BJ Keith Art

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IN BJ's WORDS:  "I most enjoy making artwork that combines moving, curved lines with negative space.  Line, implied movement, balance of elements and rhythm are the foundations of my art; That's what makes my heart sing."  She smiles widely.  "I like to always learn and take risks," adds B.J., who was encouraged early on by the renown Artisan House's director and founder, Jerry Fels.  "He took me under his wing and became my mentor and friend.  My first metal art drawings that I submitted to Jerry were pretty amateurish," she recalls with a grimace, "but he just went crazy over my two-foout tall, pop-art metal can opener that I did as this silly school project, and he enlarged my design to four feet in height and asked me to create a whole series of kitchen-themed wall sculptures." After 35 years, this kitchen line is still highly sought after and sold by the company.


While B.J. had her beginnings in representational work, she was never content to remain in one place.  She had the gutsiness to step out of her comfort zone and try new directions.  It was only a year after her kitchen series that her work moved almost exclusively into abstract designs, emphasizing the graceful lines and movement she saw in nature.  She experimented with variations in welding, soldering and sanding to achieve different finishes and looks.  Taking her mentor's lead, she moved away from the safety of small sculptures and created works closer to 8 ft.  Within a few years, nearly all of her work was non-objective, the quality of which elevated her work to the level of fine art.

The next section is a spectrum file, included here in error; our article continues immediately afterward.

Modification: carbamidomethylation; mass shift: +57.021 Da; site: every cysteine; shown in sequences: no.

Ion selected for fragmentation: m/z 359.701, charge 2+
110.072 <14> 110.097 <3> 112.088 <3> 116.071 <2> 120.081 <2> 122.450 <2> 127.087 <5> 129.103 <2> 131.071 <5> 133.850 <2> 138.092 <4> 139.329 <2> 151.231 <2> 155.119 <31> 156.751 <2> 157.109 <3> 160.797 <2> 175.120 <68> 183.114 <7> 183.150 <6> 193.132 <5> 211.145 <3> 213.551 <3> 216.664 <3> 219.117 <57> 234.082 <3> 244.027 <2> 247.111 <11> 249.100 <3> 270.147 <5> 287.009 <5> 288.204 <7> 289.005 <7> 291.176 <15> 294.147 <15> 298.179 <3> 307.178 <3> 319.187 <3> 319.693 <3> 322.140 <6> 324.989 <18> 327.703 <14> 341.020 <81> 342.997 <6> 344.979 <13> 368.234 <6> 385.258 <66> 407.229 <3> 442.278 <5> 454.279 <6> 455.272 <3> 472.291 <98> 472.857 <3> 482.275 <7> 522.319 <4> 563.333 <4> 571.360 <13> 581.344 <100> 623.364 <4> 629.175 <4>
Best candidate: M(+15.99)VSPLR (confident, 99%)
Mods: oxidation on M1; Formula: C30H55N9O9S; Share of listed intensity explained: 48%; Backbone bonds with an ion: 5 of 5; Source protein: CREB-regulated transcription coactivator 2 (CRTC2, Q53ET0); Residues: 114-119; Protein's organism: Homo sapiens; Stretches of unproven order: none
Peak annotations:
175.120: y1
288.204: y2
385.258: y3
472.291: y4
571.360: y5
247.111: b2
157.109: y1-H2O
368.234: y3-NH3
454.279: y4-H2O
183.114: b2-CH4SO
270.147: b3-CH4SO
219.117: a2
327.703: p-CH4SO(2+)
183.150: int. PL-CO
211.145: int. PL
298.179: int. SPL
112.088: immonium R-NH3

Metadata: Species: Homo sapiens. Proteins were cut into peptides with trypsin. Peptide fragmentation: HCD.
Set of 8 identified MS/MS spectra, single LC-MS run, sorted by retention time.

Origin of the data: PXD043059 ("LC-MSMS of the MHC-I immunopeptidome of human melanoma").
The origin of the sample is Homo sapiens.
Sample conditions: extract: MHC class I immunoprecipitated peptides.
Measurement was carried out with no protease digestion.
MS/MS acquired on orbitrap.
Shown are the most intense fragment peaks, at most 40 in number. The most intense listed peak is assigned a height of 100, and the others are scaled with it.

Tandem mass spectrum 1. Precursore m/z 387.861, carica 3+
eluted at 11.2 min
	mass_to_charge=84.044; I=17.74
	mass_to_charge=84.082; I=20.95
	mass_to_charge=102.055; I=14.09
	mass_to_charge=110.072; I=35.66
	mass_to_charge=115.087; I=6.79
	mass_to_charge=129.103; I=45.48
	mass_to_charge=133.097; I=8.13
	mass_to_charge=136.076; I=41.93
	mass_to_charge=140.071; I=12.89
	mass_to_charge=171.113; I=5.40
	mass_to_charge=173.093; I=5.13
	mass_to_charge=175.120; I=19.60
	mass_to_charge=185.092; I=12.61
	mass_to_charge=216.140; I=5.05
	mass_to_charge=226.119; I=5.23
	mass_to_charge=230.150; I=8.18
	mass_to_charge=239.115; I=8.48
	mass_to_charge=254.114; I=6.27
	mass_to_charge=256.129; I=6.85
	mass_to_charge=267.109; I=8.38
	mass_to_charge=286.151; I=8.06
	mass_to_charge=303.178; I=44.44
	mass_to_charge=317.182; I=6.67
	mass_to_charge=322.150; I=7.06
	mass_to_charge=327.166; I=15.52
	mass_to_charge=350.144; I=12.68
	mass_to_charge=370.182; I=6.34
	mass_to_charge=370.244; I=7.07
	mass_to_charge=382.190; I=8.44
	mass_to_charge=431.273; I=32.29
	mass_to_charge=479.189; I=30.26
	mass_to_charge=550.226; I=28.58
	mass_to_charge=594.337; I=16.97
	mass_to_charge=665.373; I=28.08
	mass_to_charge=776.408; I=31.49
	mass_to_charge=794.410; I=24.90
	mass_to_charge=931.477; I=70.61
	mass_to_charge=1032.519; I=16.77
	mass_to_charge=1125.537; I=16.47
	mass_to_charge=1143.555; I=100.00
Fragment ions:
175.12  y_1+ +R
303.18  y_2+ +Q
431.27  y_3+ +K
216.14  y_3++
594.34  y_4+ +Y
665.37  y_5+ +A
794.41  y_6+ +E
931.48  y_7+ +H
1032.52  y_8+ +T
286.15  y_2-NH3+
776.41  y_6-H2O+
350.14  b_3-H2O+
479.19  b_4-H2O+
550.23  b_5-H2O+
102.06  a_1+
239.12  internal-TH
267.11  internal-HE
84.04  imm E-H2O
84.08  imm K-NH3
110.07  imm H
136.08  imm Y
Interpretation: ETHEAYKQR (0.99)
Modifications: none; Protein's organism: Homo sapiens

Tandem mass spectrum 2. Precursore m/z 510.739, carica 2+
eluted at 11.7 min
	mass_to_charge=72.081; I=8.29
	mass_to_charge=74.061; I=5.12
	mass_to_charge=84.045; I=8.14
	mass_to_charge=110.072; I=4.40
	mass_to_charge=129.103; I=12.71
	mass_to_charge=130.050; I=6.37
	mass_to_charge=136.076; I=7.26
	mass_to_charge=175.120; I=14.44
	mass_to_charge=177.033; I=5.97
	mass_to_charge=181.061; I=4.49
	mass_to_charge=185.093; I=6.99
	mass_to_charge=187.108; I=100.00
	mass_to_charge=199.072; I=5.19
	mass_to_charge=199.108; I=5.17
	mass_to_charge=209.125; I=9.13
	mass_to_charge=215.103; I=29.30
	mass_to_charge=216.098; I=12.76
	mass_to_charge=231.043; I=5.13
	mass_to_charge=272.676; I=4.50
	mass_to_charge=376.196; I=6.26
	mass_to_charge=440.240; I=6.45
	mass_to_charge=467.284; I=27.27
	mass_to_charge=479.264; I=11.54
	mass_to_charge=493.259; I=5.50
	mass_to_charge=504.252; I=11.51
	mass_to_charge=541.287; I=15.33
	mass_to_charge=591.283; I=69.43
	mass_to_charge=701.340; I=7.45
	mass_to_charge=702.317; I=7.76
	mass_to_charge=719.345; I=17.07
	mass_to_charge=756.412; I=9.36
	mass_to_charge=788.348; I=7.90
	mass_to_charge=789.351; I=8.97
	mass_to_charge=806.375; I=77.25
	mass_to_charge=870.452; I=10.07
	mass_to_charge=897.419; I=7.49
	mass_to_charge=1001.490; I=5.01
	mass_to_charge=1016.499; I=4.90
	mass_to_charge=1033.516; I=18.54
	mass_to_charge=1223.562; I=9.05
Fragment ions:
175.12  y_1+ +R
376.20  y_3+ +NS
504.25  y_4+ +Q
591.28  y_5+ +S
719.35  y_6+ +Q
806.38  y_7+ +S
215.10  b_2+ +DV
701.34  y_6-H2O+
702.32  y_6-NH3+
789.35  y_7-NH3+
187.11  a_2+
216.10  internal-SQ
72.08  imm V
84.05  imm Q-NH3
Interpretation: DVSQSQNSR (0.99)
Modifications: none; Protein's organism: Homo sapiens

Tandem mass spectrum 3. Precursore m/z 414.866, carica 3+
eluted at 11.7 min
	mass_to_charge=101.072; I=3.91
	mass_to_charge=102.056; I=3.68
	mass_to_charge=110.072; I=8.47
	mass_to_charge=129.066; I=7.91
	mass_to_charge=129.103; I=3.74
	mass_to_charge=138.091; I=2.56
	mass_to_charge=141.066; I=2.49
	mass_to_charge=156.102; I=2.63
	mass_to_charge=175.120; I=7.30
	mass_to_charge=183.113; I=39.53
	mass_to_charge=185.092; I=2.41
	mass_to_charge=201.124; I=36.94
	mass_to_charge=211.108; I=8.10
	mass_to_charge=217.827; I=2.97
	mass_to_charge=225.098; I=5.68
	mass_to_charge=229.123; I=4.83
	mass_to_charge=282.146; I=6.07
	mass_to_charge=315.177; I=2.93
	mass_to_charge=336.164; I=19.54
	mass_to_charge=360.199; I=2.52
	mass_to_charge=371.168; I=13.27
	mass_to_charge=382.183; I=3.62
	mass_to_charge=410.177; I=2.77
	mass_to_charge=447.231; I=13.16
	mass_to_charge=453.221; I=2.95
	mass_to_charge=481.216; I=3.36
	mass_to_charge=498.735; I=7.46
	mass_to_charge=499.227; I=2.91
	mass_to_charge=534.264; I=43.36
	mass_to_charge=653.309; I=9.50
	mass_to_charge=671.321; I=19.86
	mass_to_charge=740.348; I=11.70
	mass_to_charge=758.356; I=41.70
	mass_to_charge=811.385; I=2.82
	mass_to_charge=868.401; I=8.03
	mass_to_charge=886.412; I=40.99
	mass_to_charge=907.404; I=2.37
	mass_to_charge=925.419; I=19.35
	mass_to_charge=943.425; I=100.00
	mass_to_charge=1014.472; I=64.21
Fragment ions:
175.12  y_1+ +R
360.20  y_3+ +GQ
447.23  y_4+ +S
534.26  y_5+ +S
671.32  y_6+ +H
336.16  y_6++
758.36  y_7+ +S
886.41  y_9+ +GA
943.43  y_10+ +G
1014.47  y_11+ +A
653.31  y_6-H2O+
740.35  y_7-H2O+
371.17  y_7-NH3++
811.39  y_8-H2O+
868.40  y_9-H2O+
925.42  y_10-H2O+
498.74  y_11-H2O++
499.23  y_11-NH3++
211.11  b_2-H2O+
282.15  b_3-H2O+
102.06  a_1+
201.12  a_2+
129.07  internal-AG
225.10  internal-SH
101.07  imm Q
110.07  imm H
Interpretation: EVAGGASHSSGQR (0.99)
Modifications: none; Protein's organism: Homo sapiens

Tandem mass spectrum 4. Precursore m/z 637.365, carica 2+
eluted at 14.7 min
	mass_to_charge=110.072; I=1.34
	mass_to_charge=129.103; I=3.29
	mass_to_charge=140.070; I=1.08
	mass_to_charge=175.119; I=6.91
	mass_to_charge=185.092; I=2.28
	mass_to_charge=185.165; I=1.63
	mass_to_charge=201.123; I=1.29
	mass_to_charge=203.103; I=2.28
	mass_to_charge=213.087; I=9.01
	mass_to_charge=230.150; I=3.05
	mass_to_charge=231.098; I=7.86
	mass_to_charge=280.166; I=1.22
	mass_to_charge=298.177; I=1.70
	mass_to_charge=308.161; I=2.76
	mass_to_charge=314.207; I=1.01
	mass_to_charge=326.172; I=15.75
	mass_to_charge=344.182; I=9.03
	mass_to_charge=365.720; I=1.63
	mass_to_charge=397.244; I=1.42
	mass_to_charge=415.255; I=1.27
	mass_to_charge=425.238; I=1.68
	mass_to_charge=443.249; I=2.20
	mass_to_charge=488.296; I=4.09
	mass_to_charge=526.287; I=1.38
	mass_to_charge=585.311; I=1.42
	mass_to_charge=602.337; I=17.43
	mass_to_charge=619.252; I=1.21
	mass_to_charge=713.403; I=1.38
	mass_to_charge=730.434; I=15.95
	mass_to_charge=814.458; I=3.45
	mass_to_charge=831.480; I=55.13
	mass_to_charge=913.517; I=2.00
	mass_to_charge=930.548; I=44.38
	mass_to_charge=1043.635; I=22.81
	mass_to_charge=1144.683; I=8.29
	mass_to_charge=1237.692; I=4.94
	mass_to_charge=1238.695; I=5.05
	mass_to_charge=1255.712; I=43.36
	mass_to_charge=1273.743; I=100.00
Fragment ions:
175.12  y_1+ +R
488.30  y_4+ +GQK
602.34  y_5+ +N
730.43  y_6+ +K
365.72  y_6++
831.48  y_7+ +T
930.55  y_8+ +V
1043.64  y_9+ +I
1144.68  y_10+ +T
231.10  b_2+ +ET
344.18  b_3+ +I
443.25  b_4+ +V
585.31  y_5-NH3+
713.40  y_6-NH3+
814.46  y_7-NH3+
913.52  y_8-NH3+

The three C.Jeré sculptures above are just a few of her indoor/outdoor sculptures, standing 8 ft. tall.  One of her favorites is the one below, called "Cross Wind":



Whenever one turns on the television or a movie and sees a large standing or tabletop metal sculpture in an office or lobby, 9 times out of 10, it is one of BJ's works under the pseudonym of C.Jeré. (see Artist History for a sampling of some of the TV shows and movies in which her sculptures have been used.)


All material is copyrighted by Linnie Aikens and permission must be granted for use by anyone else. It must be clarified that the thoughts expressed in this blog are the opinions and interpretations solely of the author, and may or not be of the artist.
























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